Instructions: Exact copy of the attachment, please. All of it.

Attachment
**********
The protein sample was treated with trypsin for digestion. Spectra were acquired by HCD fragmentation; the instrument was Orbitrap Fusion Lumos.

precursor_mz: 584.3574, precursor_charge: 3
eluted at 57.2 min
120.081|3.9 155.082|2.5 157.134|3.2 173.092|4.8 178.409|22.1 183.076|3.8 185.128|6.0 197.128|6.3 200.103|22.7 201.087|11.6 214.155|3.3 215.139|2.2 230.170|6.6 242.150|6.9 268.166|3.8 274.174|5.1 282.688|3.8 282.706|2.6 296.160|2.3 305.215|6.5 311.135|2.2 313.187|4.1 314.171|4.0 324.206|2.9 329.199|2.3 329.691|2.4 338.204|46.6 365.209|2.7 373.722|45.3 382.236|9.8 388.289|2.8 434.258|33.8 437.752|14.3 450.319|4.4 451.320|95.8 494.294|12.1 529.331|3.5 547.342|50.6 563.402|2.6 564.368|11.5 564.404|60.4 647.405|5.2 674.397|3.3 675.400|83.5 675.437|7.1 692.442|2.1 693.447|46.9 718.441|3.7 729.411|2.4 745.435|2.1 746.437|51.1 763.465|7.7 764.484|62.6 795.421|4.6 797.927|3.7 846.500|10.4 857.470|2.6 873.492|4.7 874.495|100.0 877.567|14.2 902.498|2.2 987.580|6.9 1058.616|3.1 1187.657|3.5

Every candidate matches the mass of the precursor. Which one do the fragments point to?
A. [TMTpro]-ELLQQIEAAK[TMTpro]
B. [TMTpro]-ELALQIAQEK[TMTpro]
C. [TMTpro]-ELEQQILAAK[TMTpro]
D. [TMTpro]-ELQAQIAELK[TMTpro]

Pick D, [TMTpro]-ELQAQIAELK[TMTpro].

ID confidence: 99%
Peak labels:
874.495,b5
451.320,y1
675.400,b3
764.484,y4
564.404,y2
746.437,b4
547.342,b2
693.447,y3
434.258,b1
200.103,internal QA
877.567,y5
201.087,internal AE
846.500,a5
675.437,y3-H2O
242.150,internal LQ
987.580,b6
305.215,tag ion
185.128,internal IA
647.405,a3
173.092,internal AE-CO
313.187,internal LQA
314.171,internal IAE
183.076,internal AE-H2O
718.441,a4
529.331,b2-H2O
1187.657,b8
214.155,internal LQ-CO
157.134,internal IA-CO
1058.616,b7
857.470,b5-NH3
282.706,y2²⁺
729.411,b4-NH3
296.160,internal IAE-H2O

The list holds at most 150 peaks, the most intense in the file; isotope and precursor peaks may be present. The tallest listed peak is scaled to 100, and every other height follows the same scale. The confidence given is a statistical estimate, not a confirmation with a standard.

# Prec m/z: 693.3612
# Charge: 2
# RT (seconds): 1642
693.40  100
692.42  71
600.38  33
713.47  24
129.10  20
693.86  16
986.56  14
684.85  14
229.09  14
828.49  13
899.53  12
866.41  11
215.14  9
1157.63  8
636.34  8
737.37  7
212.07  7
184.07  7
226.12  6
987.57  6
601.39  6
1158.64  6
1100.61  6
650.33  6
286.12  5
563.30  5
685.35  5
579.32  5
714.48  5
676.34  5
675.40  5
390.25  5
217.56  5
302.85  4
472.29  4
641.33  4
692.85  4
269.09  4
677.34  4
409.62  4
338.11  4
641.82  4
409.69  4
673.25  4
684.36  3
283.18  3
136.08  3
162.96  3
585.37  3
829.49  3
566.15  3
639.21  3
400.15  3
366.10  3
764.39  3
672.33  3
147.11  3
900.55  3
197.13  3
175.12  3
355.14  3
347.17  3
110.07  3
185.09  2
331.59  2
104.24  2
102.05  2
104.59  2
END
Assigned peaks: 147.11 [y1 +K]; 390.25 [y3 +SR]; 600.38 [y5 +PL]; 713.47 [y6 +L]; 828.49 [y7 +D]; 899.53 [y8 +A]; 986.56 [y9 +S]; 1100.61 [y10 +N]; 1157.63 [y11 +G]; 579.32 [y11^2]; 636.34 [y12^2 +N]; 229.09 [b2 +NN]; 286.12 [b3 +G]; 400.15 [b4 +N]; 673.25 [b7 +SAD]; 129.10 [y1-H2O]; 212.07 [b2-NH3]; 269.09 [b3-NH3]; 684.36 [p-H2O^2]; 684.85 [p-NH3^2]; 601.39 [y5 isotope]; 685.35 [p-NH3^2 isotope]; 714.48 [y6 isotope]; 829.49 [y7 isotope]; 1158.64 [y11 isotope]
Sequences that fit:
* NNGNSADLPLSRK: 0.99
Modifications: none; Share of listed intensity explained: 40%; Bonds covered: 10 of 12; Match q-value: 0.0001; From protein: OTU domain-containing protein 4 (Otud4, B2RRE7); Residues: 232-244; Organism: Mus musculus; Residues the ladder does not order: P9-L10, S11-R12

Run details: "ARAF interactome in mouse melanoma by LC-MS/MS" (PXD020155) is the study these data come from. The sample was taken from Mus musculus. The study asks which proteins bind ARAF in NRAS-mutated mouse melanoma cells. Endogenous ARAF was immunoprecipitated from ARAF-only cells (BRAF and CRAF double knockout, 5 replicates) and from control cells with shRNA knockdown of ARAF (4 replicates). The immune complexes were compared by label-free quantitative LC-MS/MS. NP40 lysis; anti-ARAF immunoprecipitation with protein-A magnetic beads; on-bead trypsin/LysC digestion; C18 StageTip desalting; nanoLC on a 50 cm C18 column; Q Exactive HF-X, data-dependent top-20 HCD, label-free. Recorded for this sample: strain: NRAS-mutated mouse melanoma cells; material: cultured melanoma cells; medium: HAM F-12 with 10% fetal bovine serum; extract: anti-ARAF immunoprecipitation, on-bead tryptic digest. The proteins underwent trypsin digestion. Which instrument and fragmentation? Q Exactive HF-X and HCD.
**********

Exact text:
The protein sample was treated with trypsin for digestion. Spectra were acquired by HCD fragmentation; the instrument was Orbitrap Fusion Lumos.

precursor_mz: 584.3574, precursor_charge: 3
eluted at 57.2 min
120.081|3.9 155.082|2.5 157.134|3.2 173.092|4.8 178.409|22.1 183.076|3.8 185.128|6.0 197.128|6.3 200.103|22.7 201.087|11.6 214.155|3.3 215.139|2.2 230.170|6.6 242.150|6.9 268.166|3.8 274.174|5.1 282.688|3.8 282.706|2.6 296.160|2.3 305.215|6.5 311.135|2.2 313.187|4.1 314.171|4.0 324.206|2.9 329.199|2.3 329.691|2.4 338.204|46.6 365.209|2.7 373.722|45.3 382.236|9.8 388.289|2.8 434.258|33.8 437.752|14.3 450.319|4.4 451.320|95.8 494.294|12.1 529.331|3.5 547.342|50.6 563.402|2.6 564.368|11.5 564.404|60.4 647.405|5.2 674.397|3.3 675.400|83.5 675.437|7.1 692.442|2.1 693.447|46.9 718.441|3.7 729.411|2.4 745.435|2.1 746.437|51.1 763.465|7.7 764.484|62.6 795.421|4.6 797.927|3.7 846.500|10.4 857.470|2.6 873.492|4.7 874.495|100.0 877.567|14.2 902.498|2.2 987.580|6.9 1058.616|3.1 1187.657|3.5

Every candidate matches the mass of the precursor. Which one do the fragments point to?
A. [TMTpro]-ELLQQIEAAK[TMTpro]
B. [TMTpro]-ELALQIAQEK[TMTpro]
C. [TMTpro]-ELEQQILAAK[TMTpro]
D. [TMTpro]-ELQAQIAELK[TMTpro]

Pick D, [TMTpro]-ELQAQIAELK[TMTpro].

ID confidence: 99%
Peak labels:
874.495,b5
451.320,y1
675.400,b3
764.484,y4
564.404,y2
746.437,b4
547.342,b2
693.447,y3
434.258,b1
200.103,internal QA
877.567,y5
201.087,internal AE
846.500,a5
675.437,y3-H2O
242.150,internal LQ
987.580,b6
305.215,tag ion
185.128,internal IA
647.405,a3
173.092,internal AE-CO
313.187,internal LQA
314.171,internal IAE
183.076,internal AE-H2O
718.441,a4
529.331,b2-H2O
1187.657,b8
214.155,internal LQ-CO
157.134,internal IA-CO
1058.616,b7
857.470,b5-NH3
282.706,y2²⁺
729.411,b4-NH3
296.160,internal IAE-H2O

The list holds at most 150 peaks, the most intense in the file; isotope and precursor peaks may be present. The tallest listed peak is scaled to 100, and every other height follows the same scale. The confidence given is a statistical estimate, not a confirmation with a standard.

# Prec m/z: 693.3612
# Charge: 2
# RT (seconds): 1642
693.40  100
692.42  71
600.38  33
713.47  24
129.10  20
693.86  16
986.56  14
684.85  14
229.09  14
828.49  13
899.53  12
866.41  11
215.14  9
1157.63  8
636.34  8
737.37  7
212.07  7
184.07  7
226.12  6
987.57  6
601.39  6
1158.64  6
1100.61  6
650.33  6
286.12  5
563.30  5
685.35  5
579.32  5
714.48  5
676.34  5
675.40  5
390.25  5
217.56  5
302.85  4
472.29  4
641.33  4
692.85  4
269.09  4
677.34  4
409.62  4
338.11  4
641.82  4
409.69  4
673.25  4
684.36  3
283.18  3
136.08  3
162.96  3
585.37  3
829.49  3
566.15  3
639.21  3
400.15  3
366.10  3
764.39  3
672.33  3
147.11  3
900.55  3
197.13  3
175.12  3
355.14  3
347.17  3
110.07  3
185.09  2
331.59  2
104.24  2
102.05  2
104.59  2
END
Assigned peaks: 147.11 [y1 +K]; 390.25 [y3 +SR]; 600.38 [y5 +PL]; 713.47 [y6 +L]; 828.49 [y7 +D]; 899.53 [y8 +A]; 986.56 [y9 +S]; 1100.61 [y10 +N]; 1157.63 [y11 +G]; 579.32 [y11^2]; 636.34 [y12^2 +N]; 229.09 [b2 +NN]; 286.12 [b3 +G]; 400.15 [b4 +N]; 673.25 [b7 +SAD]; 129.10 [y1-H2O]; 212.07 [b2-NH3]; 269.09 [b3-NH3]; 684.36 [p-H2O^2]; 684.85 [p-NH3^2]; 601.39 [y5 isotope]; 685.35 [p-NH3^2 isotope]; 714.48 [y6 isotope]; 829.49 [y7 isotope]; 1158.64 [y11 isotope]
Sequences that fit:
* NNGNSADLPLSRK: 0.99
Modifications: none; Share of listed intensity explained: 40%; Bonds covered: 10 of 12; Match q-value: 0.0001; From protein: OTU domain-containing protein 4 (Otud4, B2RRE7); Residues: 232-244; Organism: Mus musculus; Residues the ladder does not order: P9-L10, S11-R12

Run details: "ARAF interactome in mouse melanoma by LC-MS/MS" (PXD020155) is the study these data come from. The sample was taken from Mus musculus. The study asks which proteins bind ARAF in NRAS-mutated mouse melanoma cells. Endogenous ARAF was immunoprecipitated from ARAF-only cells (BRAF and CRAF double knockout, 5 replicates) and from control cells with shRNA knockdown of ARAF (4 replicates). The immune complexes were compared by label-free quantitative LC-MS/MS. NP40 lysis; anti-ARAF immunoprecipitation with protein-A magnetic beads; on-bead trypsin/LysC digestion; C18 StageTip desalting; nanoLC on a 50 cm C18 column; Q Exactive HF-X, data-dependent top-20 HCD, label-free. Recorded for this sample: strain: NRAS-mutated mouse melanoma cells; material: cultured melanoma cells; medium: HAM F-12 with 10% fetal bovine serum; extract: anti-ARAF immunoprecipitation, on-bead tryptic digest. The proteins underwent trypsin digestion. Which instrument and fragmentation? Q Exactive HF-X and HCD.